Blind man who fell onto subway tracks rejoices at help from others
NEW YORK (CNN) — A blind man who survived a fall onto New York subway tracks with his Labrador retriever service dog on Wednesday credited his good fortune to the help of others during a season of good will.
“It’s a time to rejoice,” Cecil Williams, said through tears, his trusty black Lab, Orlando, at his side. He called his sidekick, “My best buddy, my pal.”
A day after passing out and falling onto subway tracks in Harlem, Williams spoke to reporters at St. Luke’s Hospital, where he was admitted with relatively minor injuries.
Williams, 61, who has been blind since 1995, said he may have fainted because of his diabetes and the mixture of medications he was taking.
“My blood pressure and sugar was going up and down,” he said. “I guess it got too high and I passed out.”
The fall happened around 9:30 a.m. Tuesday at the 125th Street station in Harlem, a New York transit spokeswoman said.
Williams said Orlando tried to pull him back, but both fell to the tracks, where Orlando licked his face.
A employee with the Metropolitan Transportation Authority tried to calm Williams. The employee instructed Williams to lay flat in a shallow trough between the rails as the A train roared into to the station, said transit spokeswoman Marisa Baldeo.
The train’s motorman applied the brakes when he noticed Williams on the tracks, but the train stopped after one and a half cars went over Williams and Orlando.
Anthony Duncan, the first police officer on the scene, said he couldn’t believe Williams and his dog were under the train, although they were not pinned down.
“I thought he was not with us anymore,” Duncan said. “Then I started shouting, ‘Are you OK? Are you all right? Then I saw his head move. At that point it was just instinct, I did what I was trained to do.”
Duncan and a transit worker pulled Williams and Orlando out from under the train and moved them away from the electrified third rail before the fire department showed up.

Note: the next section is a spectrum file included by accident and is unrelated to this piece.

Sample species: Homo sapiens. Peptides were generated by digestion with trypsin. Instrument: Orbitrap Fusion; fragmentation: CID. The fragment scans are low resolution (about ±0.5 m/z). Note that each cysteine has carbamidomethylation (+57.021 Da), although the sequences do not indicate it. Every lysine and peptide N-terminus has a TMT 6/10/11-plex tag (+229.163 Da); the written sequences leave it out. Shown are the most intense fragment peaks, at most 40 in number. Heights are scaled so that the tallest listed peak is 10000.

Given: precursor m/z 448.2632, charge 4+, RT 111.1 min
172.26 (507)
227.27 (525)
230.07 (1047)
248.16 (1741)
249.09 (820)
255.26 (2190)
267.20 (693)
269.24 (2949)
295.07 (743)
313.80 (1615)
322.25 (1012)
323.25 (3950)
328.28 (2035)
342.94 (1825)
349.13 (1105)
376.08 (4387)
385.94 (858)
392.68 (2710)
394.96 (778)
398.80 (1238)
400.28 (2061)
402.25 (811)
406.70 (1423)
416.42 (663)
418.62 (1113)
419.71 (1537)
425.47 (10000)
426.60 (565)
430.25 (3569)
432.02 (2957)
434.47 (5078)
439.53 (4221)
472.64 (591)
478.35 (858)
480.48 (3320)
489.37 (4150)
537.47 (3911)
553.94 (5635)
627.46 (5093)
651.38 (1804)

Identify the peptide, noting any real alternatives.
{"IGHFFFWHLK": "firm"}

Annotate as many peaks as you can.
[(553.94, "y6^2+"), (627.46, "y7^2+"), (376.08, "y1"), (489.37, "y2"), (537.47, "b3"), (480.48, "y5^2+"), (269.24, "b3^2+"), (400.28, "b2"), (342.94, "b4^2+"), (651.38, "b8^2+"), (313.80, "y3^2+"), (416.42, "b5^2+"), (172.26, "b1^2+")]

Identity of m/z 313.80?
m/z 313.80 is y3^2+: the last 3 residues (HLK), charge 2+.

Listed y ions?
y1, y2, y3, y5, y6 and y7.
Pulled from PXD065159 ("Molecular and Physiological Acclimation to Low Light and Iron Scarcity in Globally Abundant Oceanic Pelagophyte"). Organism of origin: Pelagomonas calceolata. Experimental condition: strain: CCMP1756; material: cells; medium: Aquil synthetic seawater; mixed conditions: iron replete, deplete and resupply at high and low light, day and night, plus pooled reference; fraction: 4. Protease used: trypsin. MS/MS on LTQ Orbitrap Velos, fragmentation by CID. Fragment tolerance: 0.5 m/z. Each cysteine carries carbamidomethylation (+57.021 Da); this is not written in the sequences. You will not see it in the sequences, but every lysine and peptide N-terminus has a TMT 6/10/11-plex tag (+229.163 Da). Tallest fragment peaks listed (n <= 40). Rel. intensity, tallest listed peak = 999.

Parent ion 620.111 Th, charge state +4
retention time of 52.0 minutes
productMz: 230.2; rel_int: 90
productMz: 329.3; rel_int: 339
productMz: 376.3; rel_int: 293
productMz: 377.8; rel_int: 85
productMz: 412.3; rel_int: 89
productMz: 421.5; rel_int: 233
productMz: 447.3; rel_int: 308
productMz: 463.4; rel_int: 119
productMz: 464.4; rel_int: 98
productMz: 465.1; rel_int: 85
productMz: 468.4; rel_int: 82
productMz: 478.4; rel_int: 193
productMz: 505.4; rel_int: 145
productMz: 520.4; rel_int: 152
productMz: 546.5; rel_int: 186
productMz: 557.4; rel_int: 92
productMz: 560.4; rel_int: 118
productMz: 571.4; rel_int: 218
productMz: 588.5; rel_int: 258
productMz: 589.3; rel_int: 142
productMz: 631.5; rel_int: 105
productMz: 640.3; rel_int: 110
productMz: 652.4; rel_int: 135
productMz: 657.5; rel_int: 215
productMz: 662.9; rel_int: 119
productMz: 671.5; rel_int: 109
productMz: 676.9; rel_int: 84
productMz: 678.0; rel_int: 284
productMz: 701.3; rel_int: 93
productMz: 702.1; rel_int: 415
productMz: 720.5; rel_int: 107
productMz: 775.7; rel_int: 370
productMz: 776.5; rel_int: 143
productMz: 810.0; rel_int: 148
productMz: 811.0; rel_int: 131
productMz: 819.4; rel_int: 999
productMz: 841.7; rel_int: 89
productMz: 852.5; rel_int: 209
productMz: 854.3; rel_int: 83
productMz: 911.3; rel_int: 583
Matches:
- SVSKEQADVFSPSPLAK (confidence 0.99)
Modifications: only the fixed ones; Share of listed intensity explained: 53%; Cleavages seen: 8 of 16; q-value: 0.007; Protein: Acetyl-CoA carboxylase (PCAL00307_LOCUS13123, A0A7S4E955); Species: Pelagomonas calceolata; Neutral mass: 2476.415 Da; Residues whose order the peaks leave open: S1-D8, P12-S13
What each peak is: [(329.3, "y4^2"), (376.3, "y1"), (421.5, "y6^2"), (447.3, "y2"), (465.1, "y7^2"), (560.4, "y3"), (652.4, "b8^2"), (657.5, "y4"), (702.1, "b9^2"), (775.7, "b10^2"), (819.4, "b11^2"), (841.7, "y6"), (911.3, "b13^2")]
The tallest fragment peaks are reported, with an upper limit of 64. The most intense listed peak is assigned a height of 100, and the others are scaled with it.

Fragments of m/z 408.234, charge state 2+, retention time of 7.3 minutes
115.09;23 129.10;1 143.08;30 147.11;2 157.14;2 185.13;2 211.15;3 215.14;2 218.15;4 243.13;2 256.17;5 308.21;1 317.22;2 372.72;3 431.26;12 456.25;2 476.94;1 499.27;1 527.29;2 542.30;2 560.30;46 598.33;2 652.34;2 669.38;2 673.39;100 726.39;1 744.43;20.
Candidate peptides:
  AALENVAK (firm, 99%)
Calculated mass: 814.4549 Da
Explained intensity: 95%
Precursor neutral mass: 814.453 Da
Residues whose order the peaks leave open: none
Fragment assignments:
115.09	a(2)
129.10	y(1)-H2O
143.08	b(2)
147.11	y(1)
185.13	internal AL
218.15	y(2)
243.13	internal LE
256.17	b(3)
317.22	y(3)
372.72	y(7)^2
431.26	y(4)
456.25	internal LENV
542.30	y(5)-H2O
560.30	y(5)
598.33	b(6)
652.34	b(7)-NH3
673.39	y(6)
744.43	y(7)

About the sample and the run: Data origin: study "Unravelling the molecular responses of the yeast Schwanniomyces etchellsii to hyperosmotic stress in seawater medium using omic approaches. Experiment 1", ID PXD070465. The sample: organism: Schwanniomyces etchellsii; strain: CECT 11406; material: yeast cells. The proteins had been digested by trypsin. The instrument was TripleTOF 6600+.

Firefighters removed Williams on a backboard, officials said. Williams was semi-coherent and only managed to give his name. He asked about his service dog and little else, according to a fire department statement.
Duncan called Williams “the miracle man” and advised him to buy a lottery ticket.
At the news conference, Williams wiped away tears.
“I’m not a crybaby or nothing but my eyes are misty and I’m teary right now, because you know, things like this don’t happen for everybody,” he said.
St. Luke’s Hospital admitted Williams for routine testing and observation. He was expected to go home Thursday morning, said Jeffrey Rabrich, medical director at St. Luke’s emergency department.
Orlando appeared unharmed. The canine had not yet undergone a veterinary examination but the police K-9 unit checked the dog out and took him for a walk, Williams said.
Williams said Orlando is a good match because they have a similar demeanor. Orlando was to be retired as a service dog but a last-minute anonymous donation will enable Williams to keep the Lab as a pet.
“He’s a gentleman, Williams said. “He’s a gentle soul.”